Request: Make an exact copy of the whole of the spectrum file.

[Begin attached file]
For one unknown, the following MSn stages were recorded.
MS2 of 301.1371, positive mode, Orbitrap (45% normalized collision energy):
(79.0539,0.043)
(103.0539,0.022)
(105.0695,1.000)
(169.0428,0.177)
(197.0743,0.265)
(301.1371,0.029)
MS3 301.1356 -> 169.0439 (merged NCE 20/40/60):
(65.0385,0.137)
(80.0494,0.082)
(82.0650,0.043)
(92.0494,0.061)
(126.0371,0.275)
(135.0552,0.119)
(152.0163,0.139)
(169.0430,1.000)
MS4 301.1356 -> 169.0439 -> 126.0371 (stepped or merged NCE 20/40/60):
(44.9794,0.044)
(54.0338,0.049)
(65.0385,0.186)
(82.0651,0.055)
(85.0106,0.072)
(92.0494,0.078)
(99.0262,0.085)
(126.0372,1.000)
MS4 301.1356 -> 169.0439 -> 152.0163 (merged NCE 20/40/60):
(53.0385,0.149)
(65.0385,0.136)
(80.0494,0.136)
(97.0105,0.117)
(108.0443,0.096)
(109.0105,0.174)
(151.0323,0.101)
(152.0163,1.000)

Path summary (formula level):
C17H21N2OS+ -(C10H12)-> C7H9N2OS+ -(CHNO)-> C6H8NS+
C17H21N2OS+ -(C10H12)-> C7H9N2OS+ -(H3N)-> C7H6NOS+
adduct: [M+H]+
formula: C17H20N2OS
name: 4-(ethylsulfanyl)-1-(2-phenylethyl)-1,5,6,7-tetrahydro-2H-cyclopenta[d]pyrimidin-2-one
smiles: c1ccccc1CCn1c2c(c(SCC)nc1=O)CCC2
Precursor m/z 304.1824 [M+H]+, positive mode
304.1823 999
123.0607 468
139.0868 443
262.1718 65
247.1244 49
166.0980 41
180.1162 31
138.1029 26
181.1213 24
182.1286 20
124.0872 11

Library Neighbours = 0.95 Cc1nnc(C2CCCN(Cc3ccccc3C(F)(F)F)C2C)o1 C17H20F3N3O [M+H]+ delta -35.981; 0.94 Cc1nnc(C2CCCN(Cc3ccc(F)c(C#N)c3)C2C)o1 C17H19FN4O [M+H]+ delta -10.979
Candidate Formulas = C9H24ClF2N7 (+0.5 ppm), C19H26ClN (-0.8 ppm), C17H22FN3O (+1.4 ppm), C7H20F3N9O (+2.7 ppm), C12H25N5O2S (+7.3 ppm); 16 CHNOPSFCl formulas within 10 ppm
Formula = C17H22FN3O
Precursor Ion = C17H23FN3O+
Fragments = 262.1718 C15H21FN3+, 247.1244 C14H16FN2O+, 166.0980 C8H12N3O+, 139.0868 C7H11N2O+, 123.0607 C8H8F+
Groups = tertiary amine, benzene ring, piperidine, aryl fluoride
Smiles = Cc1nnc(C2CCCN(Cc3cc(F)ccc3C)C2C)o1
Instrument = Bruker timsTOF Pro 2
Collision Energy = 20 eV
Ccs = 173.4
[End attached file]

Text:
For one unknown, the following MSn stages were recorded.
MS2 of 301.1371, positive mode, Orbitrap (45% normalized collision energy):
(79.0539,0.043)
(103.0539,0.022)
(105.0695,1.000)
(169.0428,0.177)
(197.0743,0.265)
(301.1371,0.029)
MS3 301.1356 -> 169.0439 (merged NCE 20/40/60):
(65.0385,0.137)
(80.0494,0.082)
(82.0650,0.043)
(92.0494,0.061)
(126.0371,0.275)
(135.0552,0.119)
(152.0163,0.139)
(169.0430,1.000)
MS4 301.1356 -> 169.0439 -> 126.0371 (stepped or merged NCE 20/40/60):
(44.9794,0.044)
(54.0338,0.049)
(65.0385,0.186)
(82.0651,0.055)
(85.0106,0.072)
(92.0494,0.078)
(99.0262,0.085)
(126.0372,1.000)
MS4 301.1356 -> 169.0439 -> 152.0163 (merged NCE 20/40/60):
(53.0385,0.149)
(65.0385,0.136)
(80.0494,0.136)
(97.0105,0.117)
(108.0443,0.096)
(109.0105,0.174)
(151.0323,0.101)
(152.0163,1.000)

Path summary (formula level):
C17H21N2OS+ -(C10H12)-> C7H9N2OS+ -(CHNO)-> C6H8NS+
C17H21N2OS+ -(C10H12)-> C7H9N2OS+ -(H3N)-> C7H6NOS+
adduct: [M+H]+
formula: C17H20N2OS
name: 4-(ethylsulfanyl)-1-(2-phenylethyl)-1,5,6,7-tetrahydro-2H-cyclopenta[d]pyrimidin-2-one
smiles: c1ccccc1CCn1c2c(c(SCC)nc1=O)CCC2
Precursor m/z 304.1824 [M+H]+, positive mode
304.1823 999
123.0607 468
139.0868 443
262.1718 65
247.1244 49
166.0980 41
180.1162 31
138.1029 26
181.1213 24
182.1286 20
124.0872 11

Library Neighbours = 0.95 Cc1nnc(C2CCCN(Cc3ccccc3C(F)(F)F)C2C)o1 C17H20F3N3O [M+H]+ delta -35.981; 0.94 Cc1nnc(C2CCCN(Cc3ccc(F)c(C#N)c3)C2C)o1 C17H19FN4O [M+H]+ delta -10.979
Candidate Formulas = C9H24ClF2N7 (+0.5 ppm), C19H26ClN (-0.8 ppm), C17H22FN3O (+1.4 ppm), C7H20F3N9O (+2.7 ppm), C12H25N5O2S (+7.3 ppm); 16 CHNOPSFCl formulas within 10 ppm
Formula = C17H22FN3O
Precursor Ion = C17H23FN3O+
Fragments = 262.1718 C15H21FN3+, 247.1244 C14H16FN2O+, 166.0980 C8H12N3O+, 139.0868 C7H11N2O+, 123.0607 C8H8F+
Groups = tertiary amine, benzene ring, piperidine, aryl fluoride
Smiles = Cc1nnc(C2CCCN(Cc3cc(F)ccc3C)C2C)o1
Instrument = Bruker timsTOF Pro 2
Collision Energy = 20 eV
Ccs = 173.4